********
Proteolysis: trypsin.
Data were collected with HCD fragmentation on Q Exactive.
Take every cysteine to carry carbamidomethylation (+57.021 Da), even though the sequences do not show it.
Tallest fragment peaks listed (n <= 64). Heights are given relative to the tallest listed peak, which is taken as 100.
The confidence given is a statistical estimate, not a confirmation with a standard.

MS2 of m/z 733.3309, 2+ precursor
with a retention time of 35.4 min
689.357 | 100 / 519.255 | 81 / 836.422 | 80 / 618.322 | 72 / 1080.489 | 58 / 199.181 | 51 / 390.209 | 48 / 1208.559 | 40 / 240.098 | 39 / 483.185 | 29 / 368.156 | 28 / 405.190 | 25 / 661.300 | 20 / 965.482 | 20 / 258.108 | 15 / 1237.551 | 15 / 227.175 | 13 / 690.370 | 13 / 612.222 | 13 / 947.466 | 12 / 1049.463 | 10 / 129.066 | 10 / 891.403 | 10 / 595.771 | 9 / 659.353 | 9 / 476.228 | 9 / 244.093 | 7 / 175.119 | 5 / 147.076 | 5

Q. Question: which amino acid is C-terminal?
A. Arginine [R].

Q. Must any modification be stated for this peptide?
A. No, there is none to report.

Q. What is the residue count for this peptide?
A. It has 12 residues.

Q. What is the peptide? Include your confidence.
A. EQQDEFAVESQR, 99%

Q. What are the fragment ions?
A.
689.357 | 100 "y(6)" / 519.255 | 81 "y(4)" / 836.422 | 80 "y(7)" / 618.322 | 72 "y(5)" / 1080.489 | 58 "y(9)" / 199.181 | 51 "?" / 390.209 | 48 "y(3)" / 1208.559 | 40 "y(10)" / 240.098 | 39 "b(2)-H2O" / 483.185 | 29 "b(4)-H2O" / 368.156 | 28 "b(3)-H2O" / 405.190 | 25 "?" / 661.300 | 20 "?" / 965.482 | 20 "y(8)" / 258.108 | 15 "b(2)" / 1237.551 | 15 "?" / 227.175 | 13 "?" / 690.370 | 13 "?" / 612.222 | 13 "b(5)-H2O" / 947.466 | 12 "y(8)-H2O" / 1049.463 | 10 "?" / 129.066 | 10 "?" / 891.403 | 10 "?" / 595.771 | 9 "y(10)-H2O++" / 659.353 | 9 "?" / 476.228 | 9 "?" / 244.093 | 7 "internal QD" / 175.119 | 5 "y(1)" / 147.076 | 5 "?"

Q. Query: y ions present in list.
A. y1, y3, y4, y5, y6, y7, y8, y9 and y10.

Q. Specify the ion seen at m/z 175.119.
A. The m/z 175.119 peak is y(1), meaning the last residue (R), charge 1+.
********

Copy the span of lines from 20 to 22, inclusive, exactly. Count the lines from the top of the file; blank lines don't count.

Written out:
Q. Query: y ions present in list.
A. y1, y3, y4, y5, y6, y7, y8, y9 and y10.

Q. Specify the ion seen at m/z 175.119.